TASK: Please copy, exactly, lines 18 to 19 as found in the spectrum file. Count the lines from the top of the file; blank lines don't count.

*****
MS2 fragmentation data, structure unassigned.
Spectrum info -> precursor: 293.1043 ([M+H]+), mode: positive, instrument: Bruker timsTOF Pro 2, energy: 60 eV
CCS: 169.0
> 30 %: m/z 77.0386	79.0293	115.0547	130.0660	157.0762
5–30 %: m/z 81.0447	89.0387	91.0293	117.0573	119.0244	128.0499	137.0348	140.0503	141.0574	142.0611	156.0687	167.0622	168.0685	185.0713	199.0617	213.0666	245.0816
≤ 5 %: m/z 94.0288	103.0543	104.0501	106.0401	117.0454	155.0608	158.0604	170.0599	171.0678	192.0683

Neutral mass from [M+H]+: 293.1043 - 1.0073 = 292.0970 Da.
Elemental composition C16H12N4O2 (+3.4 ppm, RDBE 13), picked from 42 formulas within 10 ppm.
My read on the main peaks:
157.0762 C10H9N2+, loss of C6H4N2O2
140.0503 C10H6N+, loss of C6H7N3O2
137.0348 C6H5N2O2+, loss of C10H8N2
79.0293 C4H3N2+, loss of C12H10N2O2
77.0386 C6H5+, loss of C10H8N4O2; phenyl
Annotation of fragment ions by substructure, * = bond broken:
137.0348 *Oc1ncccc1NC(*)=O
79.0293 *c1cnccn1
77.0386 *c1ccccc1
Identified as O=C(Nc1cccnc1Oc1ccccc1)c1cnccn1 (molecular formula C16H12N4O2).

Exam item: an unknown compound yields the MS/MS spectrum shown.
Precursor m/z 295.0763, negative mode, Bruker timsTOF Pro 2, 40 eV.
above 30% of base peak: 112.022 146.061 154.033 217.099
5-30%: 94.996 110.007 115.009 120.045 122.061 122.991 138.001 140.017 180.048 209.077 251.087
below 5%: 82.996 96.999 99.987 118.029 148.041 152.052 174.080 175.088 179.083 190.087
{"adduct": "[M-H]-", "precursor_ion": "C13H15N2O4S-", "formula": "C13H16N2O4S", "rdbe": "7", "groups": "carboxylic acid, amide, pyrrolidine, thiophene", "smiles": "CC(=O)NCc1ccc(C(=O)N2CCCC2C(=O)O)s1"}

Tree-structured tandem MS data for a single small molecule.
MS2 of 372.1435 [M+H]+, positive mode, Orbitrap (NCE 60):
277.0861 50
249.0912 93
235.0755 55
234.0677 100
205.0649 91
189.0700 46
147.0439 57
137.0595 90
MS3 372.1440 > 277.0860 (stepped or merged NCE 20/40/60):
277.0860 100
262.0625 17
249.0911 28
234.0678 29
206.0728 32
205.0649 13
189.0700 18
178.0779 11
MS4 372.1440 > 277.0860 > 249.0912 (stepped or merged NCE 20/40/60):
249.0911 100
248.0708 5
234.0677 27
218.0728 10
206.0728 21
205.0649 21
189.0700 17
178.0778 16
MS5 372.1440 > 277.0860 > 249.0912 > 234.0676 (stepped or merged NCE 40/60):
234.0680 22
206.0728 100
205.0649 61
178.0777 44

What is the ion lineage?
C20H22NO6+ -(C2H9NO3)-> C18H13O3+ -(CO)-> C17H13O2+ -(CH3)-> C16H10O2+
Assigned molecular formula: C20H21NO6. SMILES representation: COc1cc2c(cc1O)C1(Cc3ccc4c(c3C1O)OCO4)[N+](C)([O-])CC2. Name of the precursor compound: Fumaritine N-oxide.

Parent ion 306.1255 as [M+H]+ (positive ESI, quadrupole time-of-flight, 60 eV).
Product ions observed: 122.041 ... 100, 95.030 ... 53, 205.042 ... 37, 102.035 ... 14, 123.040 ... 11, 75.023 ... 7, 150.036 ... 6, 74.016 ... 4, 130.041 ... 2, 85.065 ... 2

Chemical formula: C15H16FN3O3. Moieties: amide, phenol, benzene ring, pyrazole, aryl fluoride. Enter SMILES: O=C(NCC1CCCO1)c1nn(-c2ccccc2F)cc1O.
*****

77.0386 *c1ccccc1
Identified as O=C(Nc1cccnc1Oc1ccccc1)c1cnccn1 (molecular formula C16H12N4O2).